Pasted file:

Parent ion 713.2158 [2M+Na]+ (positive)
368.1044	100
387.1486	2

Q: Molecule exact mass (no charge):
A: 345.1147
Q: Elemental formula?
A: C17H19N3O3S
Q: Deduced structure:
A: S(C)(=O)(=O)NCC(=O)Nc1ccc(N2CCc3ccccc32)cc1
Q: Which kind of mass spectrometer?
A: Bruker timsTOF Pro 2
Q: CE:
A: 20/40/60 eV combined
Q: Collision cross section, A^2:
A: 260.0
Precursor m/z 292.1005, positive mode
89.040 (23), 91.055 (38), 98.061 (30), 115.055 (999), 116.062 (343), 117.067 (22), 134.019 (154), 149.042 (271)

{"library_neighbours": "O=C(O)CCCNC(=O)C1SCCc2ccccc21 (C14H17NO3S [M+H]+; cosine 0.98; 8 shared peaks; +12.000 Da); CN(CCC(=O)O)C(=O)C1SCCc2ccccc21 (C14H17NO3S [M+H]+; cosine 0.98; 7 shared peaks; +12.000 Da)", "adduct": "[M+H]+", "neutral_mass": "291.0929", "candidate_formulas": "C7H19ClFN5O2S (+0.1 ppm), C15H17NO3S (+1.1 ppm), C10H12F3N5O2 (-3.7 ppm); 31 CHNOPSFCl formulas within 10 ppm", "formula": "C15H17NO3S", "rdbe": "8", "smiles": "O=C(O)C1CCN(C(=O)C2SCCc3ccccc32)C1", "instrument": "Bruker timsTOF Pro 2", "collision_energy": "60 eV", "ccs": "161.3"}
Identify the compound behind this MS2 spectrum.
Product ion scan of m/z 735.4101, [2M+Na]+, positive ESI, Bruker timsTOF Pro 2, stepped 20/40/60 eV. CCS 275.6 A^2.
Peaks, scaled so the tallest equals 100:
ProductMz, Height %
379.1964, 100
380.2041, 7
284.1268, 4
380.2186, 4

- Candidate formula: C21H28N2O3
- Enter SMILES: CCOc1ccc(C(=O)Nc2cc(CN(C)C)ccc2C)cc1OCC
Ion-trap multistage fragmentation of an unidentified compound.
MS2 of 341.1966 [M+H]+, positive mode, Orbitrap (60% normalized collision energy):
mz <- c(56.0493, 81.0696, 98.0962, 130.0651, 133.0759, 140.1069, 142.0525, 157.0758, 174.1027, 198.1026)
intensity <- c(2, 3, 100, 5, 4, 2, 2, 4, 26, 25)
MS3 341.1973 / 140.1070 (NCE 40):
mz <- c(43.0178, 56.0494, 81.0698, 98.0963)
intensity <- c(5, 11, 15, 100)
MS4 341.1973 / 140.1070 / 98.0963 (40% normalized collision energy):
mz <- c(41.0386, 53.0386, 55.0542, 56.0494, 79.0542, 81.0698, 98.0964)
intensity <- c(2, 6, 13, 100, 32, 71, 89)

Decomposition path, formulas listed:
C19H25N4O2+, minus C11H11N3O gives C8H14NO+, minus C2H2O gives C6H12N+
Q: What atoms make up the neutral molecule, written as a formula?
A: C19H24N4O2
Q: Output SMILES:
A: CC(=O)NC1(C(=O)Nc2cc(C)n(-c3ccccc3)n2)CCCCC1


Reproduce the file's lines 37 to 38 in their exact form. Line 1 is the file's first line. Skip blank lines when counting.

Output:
mz <- c(41.0386, 53.0386, 55.0542, 56.0494, 79.0542, 81.0698, 98.0964)
intensity <- c(2, 6, 13, 100, 32, 71, 89)